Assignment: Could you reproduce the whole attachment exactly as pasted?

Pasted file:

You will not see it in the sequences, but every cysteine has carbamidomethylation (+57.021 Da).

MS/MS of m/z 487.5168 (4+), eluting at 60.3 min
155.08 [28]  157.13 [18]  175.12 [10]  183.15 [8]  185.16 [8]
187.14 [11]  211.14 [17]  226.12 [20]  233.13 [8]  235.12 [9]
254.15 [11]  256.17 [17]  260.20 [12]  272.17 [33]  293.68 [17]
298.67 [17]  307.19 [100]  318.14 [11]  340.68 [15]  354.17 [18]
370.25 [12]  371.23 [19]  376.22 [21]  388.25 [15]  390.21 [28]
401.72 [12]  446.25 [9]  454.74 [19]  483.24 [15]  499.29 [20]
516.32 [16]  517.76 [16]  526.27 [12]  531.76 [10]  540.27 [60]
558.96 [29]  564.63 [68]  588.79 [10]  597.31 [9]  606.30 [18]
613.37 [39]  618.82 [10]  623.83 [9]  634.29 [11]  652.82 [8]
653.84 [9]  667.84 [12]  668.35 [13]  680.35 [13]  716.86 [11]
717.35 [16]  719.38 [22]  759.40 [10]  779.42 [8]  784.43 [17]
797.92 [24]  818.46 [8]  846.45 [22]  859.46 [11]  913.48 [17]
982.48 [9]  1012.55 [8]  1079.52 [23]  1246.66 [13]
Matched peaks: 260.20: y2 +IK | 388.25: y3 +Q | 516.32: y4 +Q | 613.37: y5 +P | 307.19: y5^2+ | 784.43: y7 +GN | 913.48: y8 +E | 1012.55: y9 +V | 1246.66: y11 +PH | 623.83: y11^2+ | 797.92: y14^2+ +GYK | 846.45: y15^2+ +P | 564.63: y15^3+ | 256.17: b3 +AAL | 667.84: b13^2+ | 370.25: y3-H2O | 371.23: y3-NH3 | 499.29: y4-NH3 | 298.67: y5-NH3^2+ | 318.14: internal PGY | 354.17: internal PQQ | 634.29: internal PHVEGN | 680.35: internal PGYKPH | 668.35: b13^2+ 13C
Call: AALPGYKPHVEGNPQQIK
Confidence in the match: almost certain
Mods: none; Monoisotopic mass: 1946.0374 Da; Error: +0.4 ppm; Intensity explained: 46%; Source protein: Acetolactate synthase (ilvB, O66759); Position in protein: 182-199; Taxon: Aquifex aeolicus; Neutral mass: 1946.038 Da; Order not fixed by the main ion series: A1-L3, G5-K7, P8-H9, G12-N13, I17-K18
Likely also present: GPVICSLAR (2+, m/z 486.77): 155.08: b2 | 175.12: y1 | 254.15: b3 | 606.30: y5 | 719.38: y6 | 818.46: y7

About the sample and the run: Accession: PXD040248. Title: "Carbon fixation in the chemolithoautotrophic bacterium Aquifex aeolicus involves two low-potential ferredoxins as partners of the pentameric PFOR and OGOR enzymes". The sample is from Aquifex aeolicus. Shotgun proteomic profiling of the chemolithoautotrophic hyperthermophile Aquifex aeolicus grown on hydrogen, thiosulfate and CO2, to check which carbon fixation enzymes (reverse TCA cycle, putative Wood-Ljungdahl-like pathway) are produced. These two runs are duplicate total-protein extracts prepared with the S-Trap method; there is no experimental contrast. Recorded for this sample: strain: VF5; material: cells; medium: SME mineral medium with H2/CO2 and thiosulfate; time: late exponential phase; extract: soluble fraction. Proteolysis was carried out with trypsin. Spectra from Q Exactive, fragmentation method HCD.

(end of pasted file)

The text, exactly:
You will not see it in the sequences, but every cysteine has carbamidomethylation (+57.021 Da).

MS/MS of m/z 487.5168 (4+), eluting at 60.3 min
155.08 [28]  157.13 [18]  175.12 [10]  183.15 [8]  185.16 [8]
187.14 [11]  211.14 [17]  226.12 [20]  233.13 [8]  235.12 [9]
254.15 [11]  256.17 [17]  260.20 [12]  272.17 [33]  293.68 [17]
298.67 [17]  307.19 [100]  318.14 [11]  340.68 [15]  354.17 [18]
370.25 [12]  371.23 [19]  376.22 [21]  388.25 [15]  390.21 [28]
401.72 [12]  446.25 [9]  454.74 [19]  483.24 [15]  499.29 [20]
516.32 [16]  517.76 [16]  526.27 [12]  531.76 [10]  540.27 [60]
558.96 [29]  564.63 [68]  588.79 [10]  597.31 [9]  606.30 [18]
613.37 [39]  618.82 [10]  623.83 [9]  634.29 [11]  652.82 [8]
653.84 [9]  667.84 [12]  668.35 [13]  680.35 [13]  716.86 [11]
717.35 [16]  719.38 [22]  759.40 [10]  779.42 [8]  784.43 [17]
797.92 [24]  818.46 [8]  846.45 [22]  859.46 [11]  913.48 [17]
982.48 [9]  1012.55 [8]  1079.52 [23]  1246.66 [13]
Matched peaks: 260.20: y2 +IK | 388.25: y3 +Q | 516.32: y4 +Q | 613.37: y5 +P | 307.19: y5^2+ | 784.43: y7 +GN | 913.48: y8 +E | 1012.55: y9 +V | 1246.66: y11 +PH | 623.83: y11^2+ | 797.92: y14^2+ +GYK | 846.45: y15^2+ +P | 564.63: y15^3+ | 256.17: b3 +AAL | 667.84: b13^2+ | 370.25: y3-H2O | 371.23: y3-NH3 | 499.29: y4-NH3 | 298.67: y5-NH3^2+ | 318.14: internal PGY | 354.17: internal PQQ | 634.29: internal PHVEGN | 680.35: internal PGYKPH | 668.35: b13^2+ 13C
Call: AALPGYKPHVEGNPQQIK
Confidence in the match: almost certain
Mods: none; Monoisotopic mass: 1946.0374 Da; Error: +0.4 ppm; Intensity explained: 46%; Source protein: Acetolactate synthase (ilvB, O66759); Position in protein: 182-199; Taxon: Aquifex aeolicus; Neutral mass: 1946.038 Da; Order not fixed by the main ion series: A1-L3, G5-K7, P8-H9, G12-N13, I17-K18
Likely also present: GPVICSLAR (2+, m/z 486.77): 155.08: b2 | 175.12: y1 | 254.15: b3 | 606.30: y5 | 719.38: y6 | 818.46: y7

About the sample and the run: Accession: PXD040248. Title: "Carbon fixation in the chemolithoautotrophic bacterium Aquifex aeolicus involves two low-potential ferredoxins as partners of the pentameric PFOR and OGOR enzymes". The sample is from Aquifex aeolicus. Shotgun proteomic profiling of the chemolithoautotrophic hyperthermophile Aquifex aeolicus grown on hydrogen, thiosulfate and CO2, to check which carbon fixation enzymes (reverse TCA cycle, putative Wood-Ljungdahl-like pathway) are produced. These two runs are duplicate total-protein extracts prepared with the S-Trap method; there is no experimental contrast. Recorded for this sample: strain: VF5; material: cells; medium: SME mineral medium with H2/CO2 and thiosulfate; time: late exponential phase; extract: soluble fraction. Proteolysis was carried out with trypsin. Spectra from Q Exactive, fragmentation method HCD.